Zuck Adds a Milestone to the Social Timeline
Facebook proved today at their annual f8 developer conference that social supremacy is born of a mix of technological innovation and having a user base that is not just massive, but rich in history.
Mark Zuckerberg, after a humorous introduction sketch with Andy Samberg, wowed everyone by introducing Facebook’s newest feature, Timeline.
I sat on the edge of my seat Zuckerberg explained the logic. The original profile was a visualization of the first five minutes of a conversation: the basics. The current profile is the next 15 minutes of that conversation: a discussion of recent activity and stories. The inherent flaw, he admitted, was that those memories fall off your wall and disappear. And while I knew what was going to happen next, I couldn’t help but feel shocked by the innovation and design beauty behind the product.
The new Timeline reorganizes and reinvents the Facebook profile as we know it. Stories sit in the bottom left of your screen, and can you can scroll down past photos and memories until the beginning. Literally. Zuckerberg’s profile starts at his May birth in Dobbs Ferry.
Above the stories feed are visual tiles, which organize the timeline by category: photos, apps, etc. The profile picture remains in the top left, albeit slightly smaller. Across the top is a “cover photo” which can represent your interests and serve as an introductory image to your profile. On the right is a list of years, which provide a quick jump to that year in your timeline. The timeline can be edited to highlight hidden items or add new milestone photos and events.
The design itself marks a distinct change from profiles past. The new layout is less about straight edges and restrictive columns. The content of the wall alternates across the timeline, and the bold cover image makes you feel like you’re on Tumblr or another blogging platform rather than Facebook. The rounded edges and off-the-grid look are reminiscent of a scrapbook, which vice president of product Chris Cox referenced as part of the inspiration for timeline.
And while there was no mention of other social networks, the message was clear. Facebook has a solid foundation of users, but it also has a deep history of those users. It’s a life story for some, and that story will now be displayed in a neat new timeline
Enhanced App Experiences
But Timeline wasn’t the only new feature Facebook rolled out at the conference. After rumors about Facebook Music, Zuck set the story straight about the new media and lifestyle apps coming to Facebook.
Users will be able to share their music, TV and movie experiences through apps like Spotify, Hulu, Netflix and a dozen other partners sites that have been part of the process. The idea is not only friends sharing their music and movie tastes, but providing tools for you to share in that experience and discover new media.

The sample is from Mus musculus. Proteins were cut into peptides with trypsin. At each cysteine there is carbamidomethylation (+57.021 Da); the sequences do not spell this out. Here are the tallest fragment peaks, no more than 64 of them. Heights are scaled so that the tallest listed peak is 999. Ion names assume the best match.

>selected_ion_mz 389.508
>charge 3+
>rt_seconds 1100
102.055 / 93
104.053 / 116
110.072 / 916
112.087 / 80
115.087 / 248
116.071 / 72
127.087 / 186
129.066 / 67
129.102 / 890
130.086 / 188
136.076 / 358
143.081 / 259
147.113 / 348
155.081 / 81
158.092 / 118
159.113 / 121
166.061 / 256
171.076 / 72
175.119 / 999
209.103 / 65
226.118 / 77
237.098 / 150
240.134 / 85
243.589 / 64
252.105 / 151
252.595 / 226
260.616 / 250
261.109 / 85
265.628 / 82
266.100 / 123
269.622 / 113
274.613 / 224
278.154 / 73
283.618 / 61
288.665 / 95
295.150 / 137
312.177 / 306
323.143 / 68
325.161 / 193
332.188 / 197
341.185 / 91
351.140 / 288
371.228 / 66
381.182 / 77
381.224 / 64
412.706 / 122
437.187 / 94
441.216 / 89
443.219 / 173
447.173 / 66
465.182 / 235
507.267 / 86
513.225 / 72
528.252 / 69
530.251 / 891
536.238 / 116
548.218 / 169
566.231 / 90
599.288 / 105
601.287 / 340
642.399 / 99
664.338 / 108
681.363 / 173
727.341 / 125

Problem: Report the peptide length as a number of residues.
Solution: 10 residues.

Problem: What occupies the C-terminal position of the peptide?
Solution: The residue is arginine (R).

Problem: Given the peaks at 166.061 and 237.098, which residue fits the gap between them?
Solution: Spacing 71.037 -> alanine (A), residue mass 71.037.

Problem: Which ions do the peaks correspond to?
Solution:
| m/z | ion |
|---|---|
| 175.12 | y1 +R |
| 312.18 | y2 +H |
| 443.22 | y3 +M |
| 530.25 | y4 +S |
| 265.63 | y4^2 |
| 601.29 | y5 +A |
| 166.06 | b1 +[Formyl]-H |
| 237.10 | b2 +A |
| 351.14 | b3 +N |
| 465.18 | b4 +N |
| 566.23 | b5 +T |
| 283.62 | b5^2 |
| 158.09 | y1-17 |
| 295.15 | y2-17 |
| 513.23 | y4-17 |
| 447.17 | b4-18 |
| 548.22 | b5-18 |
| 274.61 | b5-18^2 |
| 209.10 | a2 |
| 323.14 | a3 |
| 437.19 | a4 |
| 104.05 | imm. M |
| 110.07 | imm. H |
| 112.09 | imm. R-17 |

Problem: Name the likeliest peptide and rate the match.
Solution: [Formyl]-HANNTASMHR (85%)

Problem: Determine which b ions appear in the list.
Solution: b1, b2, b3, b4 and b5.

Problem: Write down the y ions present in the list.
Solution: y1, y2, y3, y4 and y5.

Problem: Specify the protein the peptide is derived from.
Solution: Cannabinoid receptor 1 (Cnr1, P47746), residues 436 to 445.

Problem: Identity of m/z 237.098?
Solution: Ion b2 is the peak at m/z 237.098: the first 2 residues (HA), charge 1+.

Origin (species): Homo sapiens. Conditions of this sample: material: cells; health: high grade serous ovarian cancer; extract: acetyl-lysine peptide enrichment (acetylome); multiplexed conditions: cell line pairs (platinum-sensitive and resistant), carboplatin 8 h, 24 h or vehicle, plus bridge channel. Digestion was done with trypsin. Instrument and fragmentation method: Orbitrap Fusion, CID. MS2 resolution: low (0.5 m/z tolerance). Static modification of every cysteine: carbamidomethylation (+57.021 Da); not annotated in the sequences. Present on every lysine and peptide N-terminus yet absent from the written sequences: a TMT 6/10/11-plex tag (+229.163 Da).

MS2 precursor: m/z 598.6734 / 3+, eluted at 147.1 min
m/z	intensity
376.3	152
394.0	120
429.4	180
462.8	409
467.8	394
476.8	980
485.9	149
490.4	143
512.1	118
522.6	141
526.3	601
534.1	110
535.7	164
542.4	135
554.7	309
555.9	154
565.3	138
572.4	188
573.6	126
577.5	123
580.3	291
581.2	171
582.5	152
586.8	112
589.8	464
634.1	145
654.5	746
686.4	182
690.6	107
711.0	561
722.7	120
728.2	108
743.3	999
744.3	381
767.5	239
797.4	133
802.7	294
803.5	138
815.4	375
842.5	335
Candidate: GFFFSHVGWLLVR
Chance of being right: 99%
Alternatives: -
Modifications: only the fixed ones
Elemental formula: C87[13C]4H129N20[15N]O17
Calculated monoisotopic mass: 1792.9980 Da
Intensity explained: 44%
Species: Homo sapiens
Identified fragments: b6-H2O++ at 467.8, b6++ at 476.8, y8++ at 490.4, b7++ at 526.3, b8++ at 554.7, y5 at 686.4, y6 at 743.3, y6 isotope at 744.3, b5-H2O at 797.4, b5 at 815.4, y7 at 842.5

Similar lifestyle apps have been developed for Facebook. Among the examples were exercise and cooking apps, which catalog your activity on your timeline and offer reports of your activity in each app over time. From here on out, users can do more than ‘like’ something. They can share what they are reading, watching, cooking, etc. without necessarily liking what they’re doing.
This new experience adds context and meaning to the recent, and widely unpopular layout and sharing changes made over the past week. Many have noticed “topics” which group friends’ posts on a certain subject, and the sidebar ticker, which appears to be the newsfeed in real time. The ticker will be reserved for “lightweight” sharing, content that is essentially defined as not quite status worthy. It lets friends know what you’re doing, but the apps provide context to those posts. You’re not just cooking, you’re sharing recipes. You’re not just listening to a cd, you’re providing friends with new music.
Since it is a developer conference, Bret Taylor (CTO of Facebook) took the stage to explain Open Graph and how current Facebook developers can integrate their apps to fit the new timeline structure. Taylor insists that the process is as easy as defining the social aspect and the addition of an ‘Add to Timeline’ button.
Changing the Game
It goes without saying that this is a huge win for Facebook. Just a couple of weeks ago, we posted about how Facebook’s newest acquisitions would surely play a role in giving the social networks new advantages. However, no one could have predicted the magnitude of the changes made today and the impact this will have on the information sharing game.
Sadly, users will have to wait to enjoy the exciting new features (unless they find a sneaky developer loophole). While the media and lifestyle apps that utilize Open Graph will be rolling out today, only developers currently have access to the shiny new Timeline profiles.
As is only fitting, Zuckerberg left the stage as the speakers blasted the lyrics: “All I do is win, win, win.”
In the meantime..
We couldn’t let you drool over all the new features and leave you empty-handed. While you anxiously await for your profile to be transformed, we have this handy Facebook cover photo template so you can start designing a cover photo customized by you!